Philip Hammond to scrap letting agent fees and relax Universal Credit

The Chancellor's first Autumn Statement woos the "just managings". 

NS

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Renting families on low pay will receive some relief in plans outlined in an Autumn Statement aimed squarely at the “just managings”.

The Chancellor Philip Hammond is expected to announce a ban on letting agent fees, which can cost renters hundreds of pounds a year in England and Wales (they are already banned in Scotland). 

After the news was announced, the share price of estate agents Foxtons plummeted by 9.37 per cent.

Meanwhile, a change to the Universal Credit taper rate - the pace at which benefits are withdrawn after a claimant finds work - is expected to benefit 3m families.

In her first speech as Prime Minister, Theresa May pledged to help the families that were just about managing - consequently given the acronym "the Jams".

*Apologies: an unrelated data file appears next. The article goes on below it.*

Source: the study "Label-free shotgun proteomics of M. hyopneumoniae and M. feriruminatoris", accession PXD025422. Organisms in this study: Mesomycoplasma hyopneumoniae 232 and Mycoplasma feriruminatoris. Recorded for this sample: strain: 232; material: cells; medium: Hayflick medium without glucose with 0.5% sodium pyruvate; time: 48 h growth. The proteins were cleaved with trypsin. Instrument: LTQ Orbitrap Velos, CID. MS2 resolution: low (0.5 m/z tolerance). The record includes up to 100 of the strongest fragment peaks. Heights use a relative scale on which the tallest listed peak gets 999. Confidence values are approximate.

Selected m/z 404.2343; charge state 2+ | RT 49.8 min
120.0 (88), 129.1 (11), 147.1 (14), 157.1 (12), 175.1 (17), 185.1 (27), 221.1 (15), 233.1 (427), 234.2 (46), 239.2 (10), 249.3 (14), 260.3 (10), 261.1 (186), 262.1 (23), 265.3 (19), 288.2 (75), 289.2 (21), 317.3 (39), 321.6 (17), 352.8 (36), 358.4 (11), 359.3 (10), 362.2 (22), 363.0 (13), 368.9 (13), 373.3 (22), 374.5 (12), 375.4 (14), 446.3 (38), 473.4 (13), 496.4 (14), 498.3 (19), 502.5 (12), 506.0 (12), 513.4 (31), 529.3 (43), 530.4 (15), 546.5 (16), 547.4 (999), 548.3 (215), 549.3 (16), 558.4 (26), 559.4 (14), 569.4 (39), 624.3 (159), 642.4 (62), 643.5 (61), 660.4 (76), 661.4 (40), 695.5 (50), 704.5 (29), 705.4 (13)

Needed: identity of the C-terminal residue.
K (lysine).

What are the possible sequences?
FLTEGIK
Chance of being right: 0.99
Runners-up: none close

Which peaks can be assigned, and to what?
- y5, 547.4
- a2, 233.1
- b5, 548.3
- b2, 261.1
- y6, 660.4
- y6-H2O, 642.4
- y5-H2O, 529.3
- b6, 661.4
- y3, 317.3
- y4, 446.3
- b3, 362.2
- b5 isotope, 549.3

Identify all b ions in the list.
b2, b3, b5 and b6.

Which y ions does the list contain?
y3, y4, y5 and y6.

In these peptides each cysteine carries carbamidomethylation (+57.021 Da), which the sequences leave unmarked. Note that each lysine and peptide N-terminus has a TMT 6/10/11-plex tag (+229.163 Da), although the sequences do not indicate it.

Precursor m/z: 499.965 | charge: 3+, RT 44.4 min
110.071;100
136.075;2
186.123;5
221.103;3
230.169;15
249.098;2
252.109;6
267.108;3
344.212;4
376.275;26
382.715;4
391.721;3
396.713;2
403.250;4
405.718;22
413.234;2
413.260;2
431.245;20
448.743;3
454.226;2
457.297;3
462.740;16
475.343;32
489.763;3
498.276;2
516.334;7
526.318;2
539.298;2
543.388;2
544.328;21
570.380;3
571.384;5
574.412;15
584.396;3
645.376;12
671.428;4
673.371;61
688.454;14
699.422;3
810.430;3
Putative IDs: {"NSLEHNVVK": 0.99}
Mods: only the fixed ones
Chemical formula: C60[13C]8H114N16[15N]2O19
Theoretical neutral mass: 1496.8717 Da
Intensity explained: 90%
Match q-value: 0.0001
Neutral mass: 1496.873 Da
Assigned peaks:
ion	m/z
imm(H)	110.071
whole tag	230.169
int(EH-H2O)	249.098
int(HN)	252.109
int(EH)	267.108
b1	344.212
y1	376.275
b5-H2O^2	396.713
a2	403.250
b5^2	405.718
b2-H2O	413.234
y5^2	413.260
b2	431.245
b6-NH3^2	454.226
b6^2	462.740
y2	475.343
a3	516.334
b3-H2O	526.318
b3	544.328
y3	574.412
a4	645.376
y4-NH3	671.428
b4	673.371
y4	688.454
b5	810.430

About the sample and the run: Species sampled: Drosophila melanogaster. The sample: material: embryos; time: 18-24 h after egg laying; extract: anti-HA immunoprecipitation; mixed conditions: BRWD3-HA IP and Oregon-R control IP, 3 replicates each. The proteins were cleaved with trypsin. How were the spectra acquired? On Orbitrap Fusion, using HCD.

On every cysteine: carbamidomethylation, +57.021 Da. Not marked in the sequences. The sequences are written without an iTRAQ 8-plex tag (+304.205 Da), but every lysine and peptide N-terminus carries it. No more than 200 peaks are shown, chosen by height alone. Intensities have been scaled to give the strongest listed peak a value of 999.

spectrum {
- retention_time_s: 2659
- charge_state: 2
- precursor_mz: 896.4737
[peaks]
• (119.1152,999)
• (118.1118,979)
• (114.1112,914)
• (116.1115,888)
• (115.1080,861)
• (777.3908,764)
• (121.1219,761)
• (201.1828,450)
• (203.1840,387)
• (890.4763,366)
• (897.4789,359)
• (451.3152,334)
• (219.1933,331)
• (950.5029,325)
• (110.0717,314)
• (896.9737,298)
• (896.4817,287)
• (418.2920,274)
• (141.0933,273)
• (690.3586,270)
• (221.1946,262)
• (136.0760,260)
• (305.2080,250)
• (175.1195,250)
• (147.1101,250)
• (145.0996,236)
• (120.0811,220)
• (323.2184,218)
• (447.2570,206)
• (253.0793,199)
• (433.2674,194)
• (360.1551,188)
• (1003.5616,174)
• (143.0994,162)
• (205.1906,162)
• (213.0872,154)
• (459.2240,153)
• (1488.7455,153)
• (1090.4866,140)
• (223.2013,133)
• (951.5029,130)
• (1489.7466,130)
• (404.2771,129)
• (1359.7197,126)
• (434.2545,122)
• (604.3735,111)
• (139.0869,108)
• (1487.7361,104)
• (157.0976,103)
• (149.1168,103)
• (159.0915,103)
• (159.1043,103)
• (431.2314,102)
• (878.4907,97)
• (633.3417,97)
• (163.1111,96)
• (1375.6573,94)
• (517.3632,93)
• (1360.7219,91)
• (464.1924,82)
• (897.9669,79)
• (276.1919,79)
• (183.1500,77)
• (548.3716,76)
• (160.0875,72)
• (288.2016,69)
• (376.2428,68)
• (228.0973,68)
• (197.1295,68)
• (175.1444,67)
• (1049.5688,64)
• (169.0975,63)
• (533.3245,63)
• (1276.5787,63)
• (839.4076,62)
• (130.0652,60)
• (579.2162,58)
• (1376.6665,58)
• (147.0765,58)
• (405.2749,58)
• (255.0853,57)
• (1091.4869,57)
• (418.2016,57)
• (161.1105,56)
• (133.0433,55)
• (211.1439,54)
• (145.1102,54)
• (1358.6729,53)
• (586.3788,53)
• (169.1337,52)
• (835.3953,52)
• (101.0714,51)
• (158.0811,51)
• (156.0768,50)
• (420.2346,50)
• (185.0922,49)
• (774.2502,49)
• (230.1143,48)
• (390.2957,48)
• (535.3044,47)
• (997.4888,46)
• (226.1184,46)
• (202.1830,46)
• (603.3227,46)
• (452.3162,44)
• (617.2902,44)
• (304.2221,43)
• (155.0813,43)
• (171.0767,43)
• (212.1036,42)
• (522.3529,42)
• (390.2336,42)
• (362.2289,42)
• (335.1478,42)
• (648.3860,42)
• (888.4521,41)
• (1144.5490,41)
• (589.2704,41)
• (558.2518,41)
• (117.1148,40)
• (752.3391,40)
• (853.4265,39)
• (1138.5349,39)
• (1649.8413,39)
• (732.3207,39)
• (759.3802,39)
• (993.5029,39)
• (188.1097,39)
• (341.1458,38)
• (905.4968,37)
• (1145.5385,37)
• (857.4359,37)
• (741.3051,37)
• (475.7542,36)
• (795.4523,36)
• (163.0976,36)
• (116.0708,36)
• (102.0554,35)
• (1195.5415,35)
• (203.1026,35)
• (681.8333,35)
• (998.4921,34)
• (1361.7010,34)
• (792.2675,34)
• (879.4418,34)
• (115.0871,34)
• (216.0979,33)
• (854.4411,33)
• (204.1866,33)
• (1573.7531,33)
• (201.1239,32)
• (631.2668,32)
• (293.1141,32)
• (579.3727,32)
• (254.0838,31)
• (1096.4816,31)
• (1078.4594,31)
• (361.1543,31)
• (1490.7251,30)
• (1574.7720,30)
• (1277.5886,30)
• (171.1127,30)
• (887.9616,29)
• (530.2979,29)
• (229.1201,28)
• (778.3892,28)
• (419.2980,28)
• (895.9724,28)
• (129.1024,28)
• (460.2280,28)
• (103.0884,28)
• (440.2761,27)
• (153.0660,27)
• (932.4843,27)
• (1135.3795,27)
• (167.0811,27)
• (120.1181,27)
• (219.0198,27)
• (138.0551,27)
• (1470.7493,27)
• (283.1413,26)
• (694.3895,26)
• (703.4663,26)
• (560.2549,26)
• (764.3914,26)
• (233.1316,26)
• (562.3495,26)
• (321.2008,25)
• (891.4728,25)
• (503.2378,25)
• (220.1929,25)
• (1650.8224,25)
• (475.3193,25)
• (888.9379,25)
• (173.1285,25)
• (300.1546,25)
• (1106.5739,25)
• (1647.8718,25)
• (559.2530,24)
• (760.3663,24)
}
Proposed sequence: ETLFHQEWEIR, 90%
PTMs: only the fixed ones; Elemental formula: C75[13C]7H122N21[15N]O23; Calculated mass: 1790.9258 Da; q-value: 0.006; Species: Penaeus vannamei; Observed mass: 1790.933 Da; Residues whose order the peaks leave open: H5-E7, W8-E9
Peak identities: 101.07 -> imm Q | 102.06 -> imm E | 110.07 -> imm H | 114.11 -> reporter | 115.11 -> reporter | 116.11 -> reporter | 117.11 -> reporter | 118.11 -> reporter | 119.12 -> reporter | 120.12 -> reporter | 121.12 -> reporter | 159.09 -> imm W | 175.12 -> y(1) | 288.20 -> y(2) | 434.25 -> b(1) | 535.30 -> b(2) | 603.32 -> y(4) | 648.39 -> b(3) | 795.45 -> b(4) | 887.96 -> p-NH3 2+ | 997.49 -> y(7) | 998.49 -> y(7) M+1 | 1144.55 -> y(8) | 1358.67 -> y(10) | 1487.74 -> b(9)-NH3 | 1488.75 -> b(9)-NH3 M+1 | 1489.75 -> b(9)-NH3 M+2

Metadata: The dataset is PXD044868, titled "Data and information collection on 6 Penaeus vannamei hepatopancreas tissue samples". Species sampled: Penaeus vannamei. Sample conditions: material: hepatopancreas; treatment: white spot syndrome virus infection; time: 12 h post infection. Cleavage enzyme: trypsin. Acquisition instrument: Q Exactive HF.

Both policies mark a shift in tone from the policies of his predecessor, George Osborne, who attempted to cut working tax credits and used his 2012 Autumn Statement to condemn the "neighbour still asleep, living a life on benefits”.

Hammond is also expected to give more than a million workers a pay rise when he increases the minimum wage from £7.20 an hour to £7.50 in April 2017.

For claimants receiving the new all-in-one benefit, Universal Credit, the taper rate will be reduced from 65 per cent of the payment to 63 per cent. However, this is still much higher than the original planned taper rate of 55 per cent. 

But despite pulling some early Christmas presents out of the red briefcase, Hammond’s main task will be to reassure businesses and investors that Britain can weather the Brexit storm.

His task of ensuring stability has already put him at odds with some of the more exuberant Brexiteers, who would prefer to prioritise immigration control over economic considerations.

The government has already signalled plans to invest in infrastructure, an area where it was previously constrained because of Osborne’s decision to include this spending in his deficit target.

Hammond is also promising a housing stimulus, with £1.4bn targeted at building new affordable homes.

Julia Rampen is the digital news editor of the New Statesman (previously editor of The Staggers, The New Statesman's online rolling politics blog). She has also been deputy editor at Mirror Money Online and has worked as a financial journalist for several trade magazines.